After all, this is a country whose provinces bordering on Afghanistan, the Northwest Frontier and Baluchistan, are ruled by a coalition of Muslim parties sympathetic to the Taliban. Tribal regions along the border play host to the Taliban and perhaps Osama himself. Elements of Pakistan's military and intelligence services are Islamist. The nuclear proliferator A.Q. Khan and Osama are far more popular than Musharraf or Bush. Lose Pakistan in the war against al-Qaeda and the Taliban and you lose the Afghan war.
In recent elections in the Near and Middle East, many of them called at the insistence of President Bush, the winners were Hamas, Hezbollah, the Muslim Brotherhood, Moqtada al-Sadr and Mahmoud Ahmadinejad.
What are the primary U.S. interests today in Pakistan? That its nuclear weapons remain in secure and friendly hands and that Pakistan remains an ally in the war against al-Qaeda.
Whatever happens in the elections Jan. 8, or later, the United States should retain close ties to Pakistan's military. As Rome's emperor Septimus Severus counseled his sons on his deathbed, "Pay the soldiers. The rest do not matter."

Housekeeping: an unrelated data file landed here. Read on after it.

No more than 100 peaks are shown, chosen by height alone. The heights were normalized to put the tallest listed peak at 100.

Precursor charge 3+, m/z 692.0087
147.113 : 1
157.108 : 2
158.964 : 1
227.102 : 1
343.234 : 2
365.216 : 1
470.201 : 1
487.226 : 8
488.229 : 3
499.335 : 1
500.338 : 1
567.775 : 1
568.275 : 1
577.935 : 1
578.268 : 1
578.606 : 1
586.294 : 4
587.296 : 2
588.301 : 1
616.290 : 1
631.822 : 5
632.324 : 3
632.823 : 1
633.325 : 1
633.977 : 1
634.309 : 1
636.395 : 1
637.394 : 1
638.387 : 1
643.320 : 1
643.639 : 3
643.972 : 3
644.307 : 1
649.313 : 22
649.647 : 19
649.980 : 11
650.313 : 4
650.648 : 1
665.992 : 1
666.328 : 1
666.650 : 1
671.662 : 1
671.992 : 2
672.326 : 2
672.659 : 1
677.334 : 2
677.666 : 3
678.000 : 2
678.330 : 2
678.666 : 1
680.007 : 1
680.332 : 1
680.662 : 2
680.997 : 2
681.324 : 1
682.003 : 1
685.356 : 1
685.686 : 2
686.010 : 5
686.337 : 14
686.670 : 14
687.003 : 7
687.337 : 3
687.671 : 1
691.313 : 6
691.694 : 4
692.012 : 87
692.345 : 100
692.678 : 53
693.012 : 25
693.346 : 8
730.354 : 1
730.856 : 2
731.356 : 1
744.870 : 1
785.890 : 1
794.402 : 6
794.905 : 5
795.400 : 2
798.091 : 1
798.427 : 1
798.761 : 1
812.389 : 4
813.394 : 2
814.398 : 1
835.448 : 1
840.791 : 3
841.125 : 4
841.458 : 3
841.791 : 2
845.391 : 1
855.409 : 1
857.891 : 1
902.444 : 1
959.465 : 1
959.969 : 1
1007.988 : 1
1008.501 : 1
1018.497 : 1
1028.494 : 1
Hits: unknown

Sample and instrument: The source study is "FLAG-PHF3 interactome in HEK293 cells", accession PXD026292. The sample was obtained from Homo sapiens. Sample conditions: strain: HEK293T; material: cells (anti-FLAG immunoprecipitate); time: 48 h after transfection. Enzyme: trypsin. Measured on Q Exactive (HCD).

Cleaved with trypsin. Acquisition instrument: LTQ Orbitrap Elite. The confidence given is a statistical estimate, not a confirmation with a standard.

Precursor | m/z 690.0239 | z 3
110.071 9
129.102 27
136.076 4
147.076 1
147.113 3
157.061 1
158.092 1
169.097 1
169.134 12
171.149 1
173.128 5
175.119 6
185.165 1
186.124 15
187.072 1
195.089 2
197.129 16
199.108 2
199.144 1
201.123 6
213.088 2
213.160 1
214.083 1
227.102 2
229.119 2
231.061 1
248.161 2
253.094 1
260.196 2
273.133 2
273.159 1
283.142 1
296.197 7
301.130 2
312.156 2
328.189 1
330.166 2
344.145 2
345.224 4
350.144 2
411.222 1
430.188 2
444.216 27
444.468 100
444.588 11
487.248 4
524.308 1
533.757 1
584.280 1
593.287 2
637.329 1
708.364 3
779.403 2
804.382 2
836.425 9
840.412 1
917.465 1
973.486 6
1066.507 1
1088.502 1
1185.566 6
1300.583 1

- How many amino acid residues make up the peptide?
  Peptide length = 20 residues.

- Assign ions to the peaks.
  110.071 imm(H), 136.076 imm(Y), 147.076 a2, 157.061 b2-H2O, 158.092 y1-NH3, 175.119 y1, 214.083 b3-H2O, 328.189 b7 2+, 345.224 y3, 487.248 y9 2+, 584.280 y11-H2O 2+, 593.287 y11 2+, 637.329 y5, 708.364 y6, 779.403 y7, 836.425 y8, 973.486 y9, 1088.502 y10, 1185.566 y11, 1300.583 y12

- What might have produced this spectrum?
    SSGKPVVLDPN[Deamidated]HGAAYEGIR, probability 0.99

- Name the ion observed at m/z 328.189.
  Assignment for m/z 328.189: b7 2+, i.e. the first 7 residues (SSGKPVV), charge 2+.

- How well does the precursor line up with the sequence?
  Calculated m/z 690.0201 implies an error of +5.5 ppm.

But the United States must begin now to look at the longer term.
It seems clear that we are so hated in that country that any leader like Bhutto, seen as a friend and ally to the United States, is ever at mortal risk. Musharraf has himself been a repeated target of assassins.
Second, our ability to influence events is severely limited. What does democracy mean in a country where 60 percent of the people are illiterate and parties are fiefdoms of families and political instruments of religious radicals?
As Burke reminded us, "It is ordained in the eternal constitution of things that men of intemperate minds cannot be free. Their passions forge their fetters."
We need to ask ourselves hard questions. Has the blood we have shed in Afghanistan and Iraq, the hundreds of billions we have plunged into these wars, and into foreign aid, made us safer? Has it made us more friends than enemies? Perhaps, as is seen today in Anbar, locals are better at dealing with al-Qaeda than even our American soldiers.
Russia, China, India, and Japan are closer to Pakistan than we. Yet, none of them feels the need we apparently do to be so deeply enmeshed in her internal affairs.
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